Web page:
5 Ways to Improve Communication at Work

Optimal communication in the workplace is paramount to a successful business. But in our digital era, work communication is also evolving and becoming more challenging. In particular, we now face three new challenges in business communication. First, there is so much information that we are all in overdrive most of the time. Second, our attention spans are shorter than before, and we are constantly asked to multitask. Finally, we can use a multitude of communication channels, whereas we had unique human interactions before. So how do we get the message across in the workplace? In a nutshell, it all comes down to expressing the message as briefly and efficiently as possible and choosing the right channel to communicate it.

Below is our list of ways to improve communication at work, compiled from advice from communication experts and our expertise in digital collaboration .

Get straight to the point

When communicating a message at work, be as direct and concise as possible. While this has always been sound advice, getting straight to the point is a necessity today. With each passing minute, your listener’s attention diminishes. If you do not make your point fast, you might not be able to.

Lead with your headline

If you have several arguments that lead to a conclusion, support a claim, or justify an idea, start with the conclusion rather than with the logical progression of your argument. At best, you will get more attention and interest, and at worst, you will at least get your main idea across.


Listening is a great way to improve communication quality at work. By listening to others, we learn the best way to get our messages across to a variety of people and understand differences in opinions. Of course, a better listening climate, in which  the atmosphere is relaxed and the gadgets are hidden, leads to a healthier communication climate.

If your workplace is like most , chances are that most people talk more than they listen. Be different.

Cut the parasites

Do we only communicate at work about work with some occasional socializing? Probably not. A good way to improve communication at work lies in refusing to gossip about colleagues. It is a waste of everyone’s time, and it tends to create conflicts.

The same is true for aggressive communication, which is very common in some workplaces.

Choose the right communication channel

Not too long ago, we relied solely on communicating in person, by phone, and, very occasionally, by letter. The choice of channels was evident and dictated by distance and time constraints. In today’s workplaces, where several channels compete for attention, a balance between disruption and efficiency must be found. Below is a guide to choosing channels  to obtain the optimum balance.

– In person

Negative messages need to be delivered in person because any other channel distorts the communication by hiding subtleties of facial expression, body language, voice tone, etc.

Of course, it would be a pity to limit in-person communication only to negative news. Social interactions should be held in person as well. If possible, get to know  some of your coworkers personally. This is  nice on its own, but it will also improve the efficiency of all the other channels .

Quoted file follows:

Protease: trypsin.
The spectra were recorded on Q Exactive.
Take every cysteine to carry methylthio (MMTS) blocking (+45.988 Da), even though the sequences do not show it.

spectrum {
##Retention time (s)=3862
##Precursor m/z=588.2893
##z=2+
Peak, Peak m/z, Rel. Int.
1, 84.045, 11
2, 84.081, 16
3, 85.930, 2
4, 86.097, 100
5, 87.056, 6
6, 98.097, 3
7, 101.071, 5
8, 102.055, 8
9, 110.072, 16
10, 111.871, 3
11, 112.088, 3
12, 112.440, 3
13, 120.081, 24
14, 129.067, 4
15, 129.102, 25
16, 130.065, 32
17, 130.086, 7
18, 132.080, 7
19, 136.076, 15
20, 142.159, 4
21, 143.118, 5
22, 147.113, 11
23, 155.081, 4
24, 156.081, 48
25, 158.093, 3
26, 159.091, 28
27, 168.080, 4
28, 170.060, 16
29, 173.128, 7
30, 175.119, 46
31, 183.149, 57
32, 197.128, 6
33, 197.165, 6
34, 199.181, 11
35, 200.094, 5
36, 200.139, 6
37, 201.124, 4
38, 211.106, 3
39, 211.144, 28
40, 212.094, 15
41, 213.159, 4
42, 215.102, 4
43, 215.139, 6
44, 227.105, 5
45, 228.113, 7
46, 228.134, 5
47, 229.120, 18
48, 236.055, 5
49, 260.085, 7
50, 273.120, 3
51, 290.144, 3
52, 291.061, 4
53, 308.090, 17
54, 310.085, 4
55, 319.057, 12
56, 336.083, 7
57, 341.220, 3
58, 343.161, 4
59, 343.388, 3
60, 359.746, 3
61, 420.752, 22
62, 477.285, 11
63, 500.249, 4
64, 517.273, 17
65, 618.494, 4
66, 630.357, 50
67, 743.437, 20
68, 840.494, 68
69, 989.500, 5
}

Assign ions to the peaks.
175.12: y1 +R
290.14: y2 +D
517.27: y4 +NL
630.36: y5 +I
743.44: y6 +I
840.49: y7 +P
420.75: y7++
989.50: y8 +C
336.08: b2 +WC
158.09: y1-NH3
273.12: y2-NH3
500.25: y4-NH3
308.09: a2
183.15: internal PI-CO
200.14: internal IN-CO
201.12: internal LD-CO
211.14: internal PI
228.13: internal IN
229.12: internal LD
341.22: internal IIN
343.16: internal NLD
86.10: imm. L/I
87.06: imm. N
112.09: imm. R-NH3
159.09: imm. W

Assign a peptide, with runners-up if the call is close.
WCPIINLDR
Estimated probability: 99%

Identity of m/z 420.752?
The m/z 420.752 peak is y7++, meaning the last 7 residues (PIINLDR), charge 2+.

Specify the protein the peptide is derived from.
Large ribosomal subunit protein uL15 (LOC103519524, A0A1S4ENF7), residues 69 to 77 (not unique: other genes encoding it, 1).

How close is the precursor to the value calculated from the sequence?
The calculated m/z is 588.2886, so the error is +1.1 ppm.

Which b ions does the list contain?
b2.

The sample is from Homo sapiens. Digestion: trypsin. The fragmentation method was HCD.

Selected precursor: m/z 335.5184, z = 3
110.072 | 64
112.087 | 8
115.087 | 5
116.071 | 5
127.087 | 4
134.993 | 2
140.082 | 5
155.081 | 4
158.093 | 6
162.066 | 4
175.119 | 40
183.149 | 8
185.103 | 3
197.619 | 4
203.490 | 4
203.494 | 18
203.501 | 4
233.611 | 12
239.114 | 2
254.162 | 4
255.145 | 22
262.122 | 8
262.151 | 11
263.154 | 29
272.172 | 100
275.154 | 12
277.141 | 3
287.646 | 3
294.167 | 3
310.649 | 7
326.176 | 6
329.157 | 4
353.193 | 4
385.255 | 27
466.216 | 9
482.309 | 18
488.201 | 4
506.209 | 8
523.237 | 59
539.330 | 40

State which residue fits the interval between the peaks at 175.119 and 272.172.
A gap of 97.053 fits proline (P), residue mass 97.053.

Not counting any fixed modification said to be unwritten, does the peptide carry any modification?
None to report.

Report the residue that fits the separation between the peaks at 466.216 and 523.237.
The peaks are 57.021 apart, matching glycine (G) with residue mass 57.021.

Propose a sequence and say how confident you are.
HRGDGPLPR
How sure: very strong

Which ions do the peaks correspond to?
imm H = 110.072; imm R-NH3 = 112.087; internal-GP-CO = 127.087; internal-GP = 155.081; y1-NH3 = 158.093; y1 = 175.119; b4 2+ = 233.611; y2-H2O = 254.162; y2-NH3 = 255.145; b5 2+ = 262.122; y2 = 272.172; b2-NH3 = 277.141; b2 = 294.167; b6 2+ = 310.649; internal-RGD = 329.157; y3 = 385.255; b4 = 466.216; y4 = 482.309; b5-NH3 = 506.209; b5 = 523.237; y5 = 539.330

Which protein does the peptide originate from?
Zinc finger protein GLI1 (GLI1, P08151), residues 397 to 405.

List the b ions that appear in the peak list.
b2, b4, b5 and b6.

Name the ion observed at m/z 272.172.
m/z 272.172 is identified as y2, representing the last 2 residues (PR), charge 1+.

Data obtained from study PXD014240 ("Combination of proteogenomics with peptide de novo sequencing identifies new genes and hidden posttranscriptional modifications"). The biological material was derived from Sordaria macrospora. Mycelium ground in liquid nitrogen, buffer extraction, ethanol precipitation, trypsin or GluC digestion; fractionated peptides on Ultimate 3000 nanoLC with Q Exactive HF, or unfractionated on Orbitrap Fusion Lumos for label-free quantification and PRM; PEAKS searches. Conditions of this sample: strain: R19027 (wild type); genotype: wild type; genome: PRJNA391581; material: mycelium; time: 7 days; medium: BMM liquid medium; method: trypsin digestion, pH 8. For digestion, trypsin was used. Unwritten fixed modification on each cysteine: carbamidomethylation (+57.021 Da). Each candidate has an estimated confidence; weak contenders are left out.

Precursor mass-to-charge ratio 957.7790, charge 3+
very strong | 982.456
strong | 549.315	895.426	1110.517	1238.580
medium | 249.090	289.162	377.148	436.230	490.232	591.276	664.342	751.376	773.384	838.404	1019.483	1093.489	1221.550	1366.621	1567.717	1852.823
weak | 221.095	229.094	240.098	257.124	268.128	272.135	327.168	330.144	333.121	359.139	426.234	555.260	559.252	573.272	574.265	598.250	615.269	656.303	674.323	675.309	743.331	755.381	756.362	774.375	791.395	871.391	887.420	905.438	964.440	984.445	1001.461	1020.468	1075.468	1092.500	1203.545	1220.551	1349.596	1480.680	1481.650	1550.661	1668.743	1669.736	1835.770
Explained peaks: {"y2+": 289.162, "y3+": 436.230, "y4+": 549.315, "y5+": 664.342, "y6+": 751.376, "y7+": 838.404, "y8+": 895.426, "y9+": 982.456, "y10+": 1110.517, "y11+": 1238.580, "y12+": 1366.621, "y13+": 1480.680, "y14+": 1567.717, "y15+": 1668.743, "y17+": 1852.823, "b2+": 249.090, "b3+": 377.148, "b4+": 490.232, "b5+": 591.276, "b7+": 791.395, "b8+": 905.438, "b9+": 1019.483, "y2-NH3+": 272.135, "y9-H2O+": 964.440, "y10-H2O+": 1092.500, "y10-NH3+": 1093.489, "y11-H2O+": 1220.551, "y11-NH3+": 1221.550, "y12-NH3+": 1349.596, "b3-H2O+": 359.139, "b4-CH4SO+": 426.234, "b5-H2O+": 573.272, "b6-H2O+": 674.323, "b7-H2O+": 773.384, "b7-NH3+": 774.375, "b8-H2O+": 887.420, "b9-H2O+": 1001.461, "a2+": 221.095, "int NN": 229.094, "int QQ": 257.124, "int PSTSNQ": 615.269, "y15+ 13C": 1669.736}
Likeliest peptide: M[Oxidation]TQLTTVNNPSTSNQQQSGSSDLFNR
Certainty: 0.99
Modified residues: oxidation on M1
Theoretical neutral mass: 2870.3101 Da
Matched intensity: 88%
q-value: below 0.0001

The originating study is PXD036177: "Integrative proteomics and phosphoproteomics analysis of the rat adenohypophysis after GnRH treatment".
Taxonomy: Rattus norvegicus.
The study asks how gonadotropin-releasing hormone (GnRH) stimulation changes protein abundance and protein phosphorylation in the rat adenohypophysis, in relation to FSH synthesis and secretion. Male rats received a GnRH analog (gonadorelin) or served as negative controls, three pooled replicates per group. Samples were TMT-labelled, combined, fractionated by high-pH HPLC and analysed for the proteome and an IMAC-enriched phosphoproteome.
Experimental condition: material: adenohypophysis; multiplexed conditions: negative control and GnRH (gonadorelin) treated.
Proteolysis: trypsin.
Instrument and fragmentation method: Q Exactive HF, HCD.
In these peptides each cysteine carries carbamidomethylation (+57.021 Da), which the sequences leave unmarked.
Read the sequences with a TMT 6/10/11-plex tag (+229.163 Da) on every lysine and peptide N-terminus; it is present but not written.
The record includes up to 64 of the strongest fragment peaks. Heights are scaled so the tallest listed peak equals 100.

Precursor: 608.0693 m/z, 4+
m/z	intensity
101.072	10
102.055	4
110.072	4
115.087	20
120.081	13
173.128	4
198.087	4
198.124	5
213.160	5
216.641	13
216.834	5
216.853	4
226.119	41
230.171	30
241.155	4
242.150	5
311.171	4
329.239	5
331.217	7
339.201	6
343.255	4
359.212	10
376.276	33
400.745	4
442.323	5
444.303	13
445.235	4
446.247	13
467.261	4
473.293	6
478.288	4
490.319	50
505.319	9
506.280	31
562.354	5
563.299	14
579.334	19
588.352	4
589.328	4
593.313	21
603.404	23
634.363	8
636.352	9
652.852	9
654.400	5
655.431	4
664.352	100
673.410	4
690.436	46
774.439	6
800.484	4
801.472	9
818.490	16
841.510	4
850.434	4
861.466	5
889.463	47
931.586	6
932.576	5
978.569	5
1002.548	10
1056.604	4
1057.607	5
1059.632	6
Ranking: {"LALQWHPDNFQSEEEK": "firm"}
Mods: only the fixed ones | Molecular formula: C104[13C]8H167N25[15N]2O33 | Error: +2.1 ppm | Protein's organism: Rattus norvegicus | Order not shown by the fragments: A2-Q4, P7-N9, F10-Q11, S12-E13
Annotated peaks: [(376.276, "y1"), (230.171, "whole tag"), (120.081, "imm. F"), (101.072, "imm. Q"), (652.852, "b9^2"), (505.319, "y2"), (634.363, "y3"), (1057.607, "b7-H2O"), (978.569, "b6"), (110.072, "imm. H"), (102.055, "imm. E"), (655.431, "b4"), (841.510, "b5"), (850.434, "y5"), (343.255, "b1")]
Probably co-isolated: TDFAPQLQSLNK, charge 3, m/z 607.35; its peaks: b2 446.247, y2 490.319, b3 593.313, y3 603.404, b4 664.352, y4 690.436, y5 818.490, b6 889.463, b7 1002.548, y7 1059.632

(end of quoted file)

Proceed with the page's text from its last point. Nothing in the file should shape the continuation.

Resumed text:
– Email

Email was first invented to  instantly deliver letters, before it escalated to the time-consuming machine we all face every day. It is the most efficient way of communicating when the discussion is private and not urgent.

Avoid group emails with endless threads and forwards. In addition, avoid urgent emails—chances are they will get buried under other messages.

– Social streams

Social collaboration tools and enterprise social networks have become common in workplaces. They are best used for non-urgent group discussions. They are also an excellent way to inform a group of people about something.

– Chat and video conferencing

Chat and video are best for urgent discussions when a quick answer is necessary from one or several people. These channels are also best when you need to communicate using visual aids. Sometimes you can save an hour of your time by showing your screen or a presentation to someone in real time.

– Phone

Phone calls are a decent replacement for personal interaction when such interaction is impossible for any reason.

This is also the best channel for urgent one-on-one questions or when you need to direct someone’s attention to an email, a post, etc.

– Text message

Because texts are short, they are not very well suited for work communication. Most people use texts primarily for personal communication, and they feel that their texts are private. They are also used less for advertising.

For all those reasons, use texts sparingly as a follow up to get someone’s attention and stay on top of their priority list.

– Letter

Physical letters are considered old-fashioned. They are more clearly  less suited for work communication than any other channel. As a result, people receive fewer letters than before, and most of us welcome the change.

However, letters or written notes are an excellent way to say thank you or send someone good wishes or condolences.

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I am eXo’s chief operating officer, ultimately responsible for all operations ensuring client acquisition and success. In this blog, I write about modern workplaces and their benefits to organisations and their people. Occasionally, I also blog about my personal areas of interest, such as communication, personal development, work–life balance, sustainability and gender equality.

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